Sermon Text: Matthew 18: 21-35
I’ll begin today with two stories of accidents.
The first occurred when I was four years old. I was playing bocce ball in the yard with sister, who was eleven at the time. In bocce ball you throw a little target ball called a jack, and you try to bowl the bocce balls as close to it as you can. At one point the jack became hidden by the grass in the yard, so I went down this hill in our yard to locate it. I found the ball, pointed it out to my sister, and started walking up the hill. She began her turn. As I remember it, she did not roll the ball, but instead threw it underhand, like a slow pitch softball, and my big head got in the way. I was hit right above my left eye. Blood was everywhere. I cried, running half blind around the house back to our garage, bawling that my brain was leaking out of my head.
After my dad set the new land-speed record in our Chrysler minivan and after forty some odd stitches were added to my cranium, I was fine. It was an accident. A minor problem, something that was very easy to forgive despite the bodily harm. Plus, as I’ve mentioned, chicks dig scars. Now, I have the added bonus of ribbing my sister about that time she tried to off me with Italian sporting goods. But there was apology, acceptance, and forgiveness. That’s how it works, even at the age of four.
Fast forward a couple of years to my bus stop. I was in first grade, it may have even been the first day of school. The bus was arriving, the students were meandering towards it to load, and a young man from our neighborhood was impatient, and decided to turn in front of the bus in his sports car, and in the process hit a young girl.
I don’t remember the severity of the accident. I think the girl was okay for the most part. I don’t remember what his punishment was, if he had his license suspended or anything like that. But I do remember this: the neighborhood did not forgive. For as long as I lived there, he was “the guy who ran over the little girl.” That was now his identity to the neighborhood.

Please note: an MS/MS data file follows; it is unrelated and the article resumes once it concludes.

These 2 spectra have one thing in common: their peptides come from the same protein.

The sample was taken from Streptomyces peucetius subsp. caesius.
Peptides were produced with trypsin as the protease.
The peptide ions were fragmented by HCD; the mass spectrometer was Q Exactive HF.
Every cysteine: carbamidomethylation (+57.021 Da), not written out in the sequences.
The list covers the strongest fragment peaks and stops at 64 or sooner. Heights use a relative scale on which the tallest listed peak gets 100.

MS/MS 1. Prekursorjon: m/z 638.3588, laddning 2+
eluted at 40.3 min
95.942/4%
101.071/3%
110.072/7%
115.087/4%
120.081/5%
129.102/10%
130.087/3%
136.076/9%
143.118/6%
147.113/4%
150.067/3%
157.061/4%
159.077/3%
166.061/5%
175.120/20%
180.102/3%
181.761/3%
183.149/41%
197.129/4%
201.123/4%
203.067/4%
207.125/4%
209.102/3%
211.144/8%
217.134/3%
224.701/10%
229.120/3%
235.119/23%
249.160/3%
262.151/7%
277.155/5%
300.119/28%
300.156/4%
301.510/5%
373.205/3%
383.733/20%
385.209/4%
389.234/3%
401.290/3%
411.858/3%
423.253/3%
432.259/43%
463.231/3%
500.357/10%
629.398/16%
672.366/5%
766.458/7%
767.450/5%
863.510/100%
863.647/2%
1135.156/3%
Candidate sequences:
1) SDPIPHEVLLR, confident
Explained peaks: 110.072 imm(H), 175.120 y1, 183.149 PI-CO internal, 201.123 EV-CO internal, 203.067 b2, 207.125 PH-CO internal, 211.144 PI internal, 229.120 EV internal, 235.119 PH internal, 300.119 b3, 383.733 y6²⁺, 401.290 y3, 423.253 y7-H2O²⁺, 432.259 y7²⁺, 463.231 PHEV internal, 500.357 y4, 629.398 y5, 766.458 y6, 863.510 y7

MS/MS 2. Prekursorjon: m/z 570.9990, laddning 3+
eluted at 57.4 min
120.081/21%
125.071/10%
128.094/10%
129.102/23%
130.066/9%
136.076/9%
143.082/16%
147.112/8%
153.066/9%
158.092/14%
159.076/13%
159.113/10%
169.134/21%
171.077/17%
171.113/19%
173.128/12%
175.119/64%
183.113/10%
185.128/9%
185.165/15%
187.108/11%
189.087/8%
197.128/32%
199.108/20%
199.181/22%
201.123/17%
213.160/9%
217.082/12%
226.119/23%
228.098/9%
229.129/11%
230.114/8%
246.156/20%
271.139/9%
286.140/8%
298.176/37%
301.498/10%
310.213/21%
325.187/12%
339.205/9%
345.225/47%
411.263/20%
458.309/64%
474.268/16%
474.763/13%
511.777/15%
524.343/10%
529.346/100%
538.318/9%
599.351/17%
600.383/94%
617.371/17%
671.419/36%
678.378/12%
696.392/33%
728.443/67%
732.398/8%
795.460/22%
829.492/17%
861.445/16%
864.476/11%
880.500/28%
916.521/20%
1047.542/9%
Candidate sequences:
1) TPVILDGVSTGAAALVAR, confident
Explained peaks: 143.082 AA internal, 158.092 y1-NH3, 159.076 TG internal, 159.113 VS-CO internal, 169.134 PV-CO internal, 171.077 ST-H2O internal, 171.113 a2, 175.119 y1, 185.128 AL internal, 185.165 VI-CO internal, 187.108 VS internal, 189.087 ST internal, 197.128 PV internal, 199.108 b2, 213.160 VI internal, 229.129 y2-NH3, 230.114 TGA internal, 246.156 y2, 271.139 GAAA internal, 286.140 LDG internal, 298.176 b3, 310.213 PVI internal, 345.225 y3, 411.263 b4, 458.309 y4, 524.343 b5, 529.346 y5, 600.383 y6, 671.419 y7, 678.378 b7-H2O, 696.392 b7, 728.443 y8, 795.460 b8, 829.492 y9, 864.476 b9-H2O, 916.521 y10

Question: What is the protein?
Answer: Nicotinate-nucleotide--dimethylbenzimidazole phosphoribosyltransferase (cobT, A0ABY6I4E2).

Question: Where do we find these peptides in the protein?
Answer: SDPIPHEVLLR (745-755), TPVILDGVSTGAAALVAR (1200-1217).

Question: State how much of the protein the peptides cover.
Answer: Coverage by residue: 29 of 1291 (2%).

That’s the danger when things go wrong, when relationships go wrong, when we don’t forgive. We have a tendency to live in the past, to attach negative labels and identities to the ways we have erred. But without forgiveness that is what becomes of us—we get stuck in the past with no way forward.
Think about the worst mistakes you have made in your life. Think about the moments you’ve apologized for, the moments you’re most guilt-ridden or ashamed of. How would you feel if you were always known for those moments? How would you feel if you could never outgrow or outrun that identity of the time you screwed up? I ask because that is what life would be if we lived in a world without forgiveness. We would always be known by the sum of our worst parts.
That’s what happened to the young man in my neighborhood, and yet, that did not happen with my sister after our accident. In fact, that moment brought us closer together. These are only two examples that I’ve cherry picked. I’m sure each of us has a long list of times when we’ve been forgiven and have not been forgiven, when we forgave and did not forgive.
The problem is that we tend to approach these difficult scenarios like we’re all accountants with green visors and pocket protectors. Like there’s a certain calculus to being wronged and forgiving. That’s when Peter steps up and asks Jesus, “How often should I forgive? As many as seven times?”